Nothing is bigger in technology these days than cloud computing, and nothing is bigger in real estate than industrial properties, many of which host the servers that create the cloud computing space. Sitting at the intersection of these two businesses is Amazon founder and CEO Jeff Bezos, whose company has warehouses across the country stuffed with products ready for shipment to consumers, as well as so-called server farms that house endless racks of servers that are the backbone of Amazon Web Services, the biggest of all the cloud computing services and the most profitable division at Amazon. It all just got sweeter for Bezos, as the U.S. Central Intelligence Agency has inked a $600 million contract with Amazon to build a “private cloud” for the CIA and its vast data needs. That is more than double what Bezos paid to buy The Washington Post, which reports on the CIA and its activities. The potential conflict of interest is manifest and has some people disconcerted. Critics are demanding that, at a minimum, the Post must disclose its CIA connection whenever reporting on the spy agency. More than 15,000 people have signed a RootsAction petition to that effect. Then again, the idea that Post reporters would capitulate and remain silent in the face of pressure from Amazon’s executive suite is pretty farfetched.
THE DEPOPULATION BOMB
The Economist writes that despite a recent influx of 1.2 million refugees, Germany faces near-irreversible population decline, which bodes poorly for the future productivity of the European Union’s largest economy. Germany has long relied on migrants, but the EU countries that send them also have aging populations. The population of the former East Germany (which, if it were still a country, would be the world’s oldest) will shrink from 12.5 million in 2016 to 8.7 million by 2060. Many parts of rural Europe struggle with the same issue, notes the magazine.
WHO GETS STUCK WITH THIS BILL?
A hot topic of conversation and speculation these days is how people and economies will deal with the destruction of jobs by advances in technology. Algorithms, automation and robotics have already wiped out an untold number of jobs in manufacturing and threaten to wipe out many more in a host of other lines of business.
What to do? Technology pioneer and Microsoft cofounder Bill Gates suggests taxing robots (or any technologies that replace human workers) to help ensure sorely needed tax revenue does not fritter away completely. During an interview with Quartz, an online news site, Gates said a robot that replaces a human worker should incur taxes equivalent to that worker’s income taxes. His argument goes like this: Taxes, paid by a robot’s owners or manufacturers, would be used to help fund labor force retraining. Former factory workers, drivers and cashiers would be transitioned to health services, education and other industries with job opportunities where human workers will remain vital. The idea, he says, is to slow the progress of automation so it can be better managed.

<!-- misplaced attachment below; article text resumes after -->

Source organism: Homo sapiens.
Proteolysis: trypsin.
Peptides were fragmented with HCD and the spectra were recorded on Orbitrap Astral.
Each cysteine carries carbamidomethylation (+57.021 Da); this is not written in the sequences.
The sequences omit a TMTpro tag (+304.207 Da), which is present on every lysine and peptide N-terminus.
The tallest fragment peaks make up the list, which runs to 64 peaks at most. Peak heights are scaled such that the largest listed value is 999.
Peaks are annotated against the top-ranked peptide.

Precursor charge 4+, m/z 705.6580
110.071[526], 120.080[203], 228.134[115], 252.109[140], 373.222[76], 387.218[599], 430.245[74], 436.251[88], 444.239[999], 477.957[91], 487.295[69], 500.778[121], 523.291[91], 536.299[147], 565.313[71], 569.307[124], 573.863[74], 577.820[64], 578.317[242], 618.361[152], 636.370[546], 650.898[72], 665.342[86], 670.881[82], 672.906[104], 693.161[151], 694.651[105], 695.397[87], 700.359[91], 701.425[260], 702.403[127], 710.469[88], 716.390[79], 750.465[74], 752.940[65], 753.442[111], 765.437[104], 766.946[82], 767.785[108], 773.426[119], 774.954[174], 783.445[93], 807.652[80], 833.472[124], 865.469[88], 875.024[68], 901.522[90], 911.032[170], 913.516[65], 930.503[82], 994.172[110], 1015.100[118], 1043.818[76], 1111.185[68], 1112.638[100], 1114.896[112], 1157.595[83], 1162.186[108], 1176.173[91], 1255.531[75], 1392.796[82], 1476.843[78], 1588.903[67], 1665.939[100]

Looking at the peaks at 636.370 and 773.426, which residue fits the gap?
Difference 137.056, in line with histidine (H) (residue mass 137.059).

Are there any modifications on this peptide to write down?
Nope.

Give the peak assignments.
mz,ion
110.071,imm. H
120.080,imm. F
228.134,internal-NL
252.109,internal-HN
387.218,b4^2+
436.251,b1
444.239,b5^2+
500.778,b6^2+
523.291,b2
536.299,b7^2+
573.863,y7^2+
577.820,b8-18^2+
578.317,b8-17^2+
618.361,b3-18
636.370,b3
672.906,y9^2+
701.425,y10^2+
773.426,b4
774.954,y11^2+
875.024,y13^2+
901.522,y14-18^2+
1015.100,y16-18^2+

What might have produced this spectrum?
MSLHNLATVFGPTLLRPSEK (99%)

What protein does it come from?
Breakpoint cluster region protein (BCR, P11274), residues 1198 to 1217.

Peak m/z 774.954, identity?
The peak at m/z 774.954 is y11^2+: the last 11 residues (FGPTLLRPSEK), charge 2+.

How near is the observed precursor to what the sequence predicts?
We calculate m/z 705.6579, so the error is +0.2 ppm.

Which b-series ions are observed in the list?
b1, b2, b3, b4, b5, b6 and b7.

That is not good enough, countered Larry Summers, the former U.S. Treasury Secretary during the Clinton administration, in an opinion piece he wrote for the Washington Post because a tax on robots would not eliminate job destruction and would constitute “protectionism against progress.”
Michael Lind, a fellow at the New America think tank, said robot producers should be taxed, but instead of channeling the money to retraining, the better path would be to make tech-displaced workers eligible for existing government benefits earlier.
“You have a 54-year-old truck driver displaced by a robot,” he told CBS News. “Why not lower the age of Medicare eligibility for him? Why not lengthen the term for unemployment insurance?” (Regarding the official retirement age, that still stands at 65, though Social Security offers reduced benefits as young as age 62. Regarding the newly unemployed, most U.S. states offer 26 weeks of payments.)
While people are casting about for a solution, automated manufacturing technology is becoming affordable for smaller companies, suggesting the plausibility of replacing human workers with robots is poised to accelerate.
HEDGE FUND COUNTDOWN
Hedge Fund Research Inc. has reported the number of active hedge funds is at its lowest level since 2012. Close to 1,100 hedge funds closed or were liquidated in 2016, compared with the opening of 729 new funds. High fees and poor performance have dogged the hedge-fund business.
2017 is not looking much brighter thus far. Consider that the organization’s Fund Weighted Composite Index — a broad measure of hedge fund performance — was up just 3.09 percent for the year at the end of April, less than half the 7.24 percent gain for the Standard & Poor’s 500 Index through May 15, 2017.
Mike Consol (firstname.lastname@example.org) is editor of Real Assets Adviser.